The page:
Hundreds of people from all walks of life pledged Saturday to protect each other from racialized violence and abuse directed at Asian Americans during the COVID-19 pandemic, which has appeared to worsen in recent weeks with a string of high-profile attacks, including on elders.

A rally and march in Seattle’s Chinatown International District was one of several events planned in the region over a handful of days to raise awareness, demand action from political leaders and fight back against the attacks.

Former Washington Gov. Gary Locke, elected as the nation’s first Chinese American governor in 1996, led the crowd in a chant of “Hate is a virus!” He recounted the history of racist and exclusionary policies at all levels of government directed at Asian Americans, who have “always been treated like foreigners” and scapegoated.

In reality, Locke said, everyone but Native Americans are foreigners who came to this country from somewhere else. “And it’s that constant infusion of people from all around the world — cultures, languages and ideas — that makes America great,” he said.

“This violence against Asian Americans, and especially our elderly, has got to stop,” Locke said, calling people who have perpetrated the attacks “nothing but cowardly, racist thugs.”

Many speakers at the event bristled at the idea that Asian Americans are the “model minority” who have quietly taken abuse in the past.


Among them was Noriko Nasu, who teaches Japanese at Inglemoor High School, and who, with her boyfriend, was seriously injured in what prosecutors described as a “vicious and unprovoked attack” on the night of Feb. 25, not far from where she addressed the crowd in Hing Hay Park.

Nasu noted that the man — Sean Holdip, charged last week by the King County Prosecuting Attorney’s Office with two counts of second degree felony assault — was arrested in the same park. She indicated she was dissatisfied that, if convicted, he faced a potential sentence of only 12 to 14 months behind bars.

“Do you feel they take our safety seriously?” Nasu asked the crowd.

King County Prosecutor Dan Satterberg, in an online post about the case Wednesday, said the charges would carry a longer punishment than a hate crime, and that evidence gathered so far did not appear to be sufficient to prove a hate crime.

“We are ethically bound to only bring cases that we believe can be proved beyond a reasonable doubt,” he wrote. “We’re open to changing the charge if additional evidence is found or if the suspect makes additional statements.

“We take hate crimes seriously, including the disturbing national trend of hate crimes against Asian Americans.”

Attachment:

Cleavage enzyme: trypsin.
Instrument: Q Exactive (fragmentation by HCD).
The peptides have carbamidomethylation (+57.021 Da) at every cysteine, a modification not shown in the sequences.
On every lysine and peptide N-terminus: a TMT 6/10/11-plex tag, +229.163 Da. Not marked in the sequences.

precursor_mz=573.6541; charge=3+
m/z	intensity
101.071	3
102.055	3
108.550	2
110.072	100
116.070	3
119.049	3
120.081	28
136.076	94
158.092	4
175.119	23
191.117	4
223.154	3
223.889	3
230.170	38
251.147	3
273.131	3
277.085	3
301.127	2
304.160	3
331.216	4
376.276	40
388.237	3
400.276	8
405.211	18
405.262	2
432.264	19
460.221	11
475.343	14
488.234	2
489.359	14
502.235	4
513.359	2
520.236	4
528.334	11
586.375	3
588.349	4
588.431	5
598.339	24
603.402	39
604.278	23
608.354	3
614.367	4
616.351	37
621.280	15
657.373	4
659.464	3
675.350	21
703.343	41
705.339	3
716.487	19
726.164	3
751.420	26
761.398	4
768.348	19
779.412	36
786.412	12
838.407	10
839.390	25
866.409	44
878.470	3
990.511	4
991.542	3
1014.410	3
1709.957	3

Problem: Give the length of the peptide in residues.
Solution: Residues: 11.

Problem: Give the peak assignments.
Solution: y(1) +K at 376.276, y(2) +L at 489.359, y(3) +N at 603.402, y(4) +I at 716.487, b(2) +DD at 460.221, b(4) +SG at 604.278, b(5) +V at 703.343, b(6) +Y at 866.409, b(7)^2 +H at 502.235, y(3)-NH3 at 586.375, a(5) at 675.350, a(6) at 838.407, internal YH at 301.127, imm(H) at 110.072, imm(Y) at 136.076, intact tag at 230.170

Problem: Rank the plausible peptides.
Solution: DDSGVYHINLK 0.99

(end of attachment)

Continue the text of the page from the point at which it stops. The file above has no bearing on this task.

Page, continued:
Satterberg’s office filed 59 hate crime cases last year, an increase from 39 in 2019.

Nasu said that since her assault became public, she has been contacted by many Asian American people sharing their own stories of abuse.

“I was horrified to know that so many of us have experienced, and are experiencing, pain, and nothing has been done,” she said. “Those are silent stories. But we’re not going to be silent anymore.”

“It’s time for us to get angry,” Nasu added. “It’s time to demand justice.”

Ben Yan, 23, a speaker and one of several young people who organized the event through groups including Asian Pacific Islander Americans for Civic Engagement, said that apart from the higher-profile attacks, he and his friends have endured racist taunts, been told to “go back to your country” and been spit on.

Yan, who attended high school and college in the Seattle area, said the attacks and abuse have been shocking in a community with a large Asian American population.


“It’s very upsetting,” he said. “It’s very frustrating to see.”    

Yan and other speakers urged people to stand up and say something when anyone is being targeted with racist abuse, particularly elders, and urged lawmakers to do more.

King County Executive Dow Constantine, whose wife is Japanese American, said at the event his forthcoming budget proposal would include “substantial funding” for education and publicity “to address racially based hate and bias in our community.”

He noted the racist language used by former President Donald Trump, who early in the pandemic called it the “China virus,” rhetoric that many at the event said has stoked the wave of anti-Asian American violence. While COVID-19 emerged in Wuhan, China, its actual origin remains under investigation.  

President Joe Biden in his address to the nation Thursday condemned as “un-American” the violence and scapegoating directed at Asian Americans. As one of his first acts as president, Biden signed an executive order denouncing such violence and directing federal agencies to include education as part of their pandemic response.

This story was updated at 6:50 p.m. on March 15, 2021, to clarify a quotation. Material from The Seattle Times archives is included in this report.